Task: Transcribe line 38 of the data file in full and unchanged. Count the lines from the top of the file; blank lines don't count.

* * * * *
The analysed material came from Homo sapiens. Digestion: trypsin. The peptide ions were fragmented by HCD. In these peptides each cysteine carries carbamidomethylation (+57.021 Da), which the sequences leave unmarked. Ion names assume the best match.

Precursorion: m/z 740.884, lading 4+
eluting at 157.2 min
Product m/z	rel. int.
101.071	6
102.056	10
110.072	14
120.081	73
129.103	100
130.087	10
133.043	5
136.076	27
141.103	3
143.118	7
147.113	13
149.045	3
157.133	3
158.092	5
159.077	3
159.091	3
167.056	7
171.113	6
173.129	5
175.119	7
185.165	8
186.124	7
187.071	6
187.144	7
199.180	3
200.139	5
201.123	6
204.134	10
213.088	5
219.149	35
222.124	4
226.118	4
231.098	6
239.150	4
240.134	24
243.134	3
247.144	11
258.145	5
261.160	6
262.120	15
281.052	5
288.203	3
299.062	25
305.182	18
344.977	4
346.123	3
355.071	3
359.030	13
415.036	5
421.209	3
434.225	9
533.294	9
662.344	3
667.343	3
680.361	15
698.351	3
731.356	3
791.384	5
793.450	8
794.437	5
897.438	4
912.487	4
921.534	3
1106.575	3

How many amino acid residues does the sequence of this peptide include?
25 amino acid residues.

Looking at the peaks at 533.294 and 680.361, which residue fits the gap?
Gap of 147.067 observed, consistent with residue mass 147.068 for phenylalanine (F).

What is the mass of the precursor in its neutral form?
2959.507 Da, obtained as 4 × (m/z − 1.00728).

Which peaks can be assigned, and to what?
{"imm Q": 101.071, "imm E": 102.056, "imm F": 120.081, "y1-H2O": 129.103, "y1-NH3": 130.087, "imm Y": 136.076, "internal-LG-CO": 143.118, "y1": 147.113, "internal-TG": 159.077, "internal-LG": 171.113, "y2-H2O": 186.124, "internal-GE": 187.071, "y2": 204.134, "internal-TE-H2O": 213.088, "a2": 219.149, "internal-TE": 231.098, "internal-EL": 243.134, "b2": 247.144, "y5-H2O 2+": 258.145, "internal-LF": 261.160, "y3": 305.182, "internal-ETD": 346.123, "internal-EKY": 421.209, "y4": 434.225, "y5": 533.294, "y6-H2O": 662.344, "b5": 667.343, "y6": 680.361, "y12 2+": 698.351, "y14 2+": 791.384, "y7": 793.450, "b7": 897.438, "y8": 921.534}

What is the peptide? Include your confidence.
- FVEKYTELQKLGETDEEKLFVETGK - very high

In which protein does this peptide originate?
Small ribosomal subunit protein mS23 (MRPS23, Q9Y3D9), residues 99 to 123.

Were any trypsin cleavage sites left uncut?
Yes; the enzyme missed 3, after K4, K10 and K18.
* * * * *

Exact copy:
239.150	4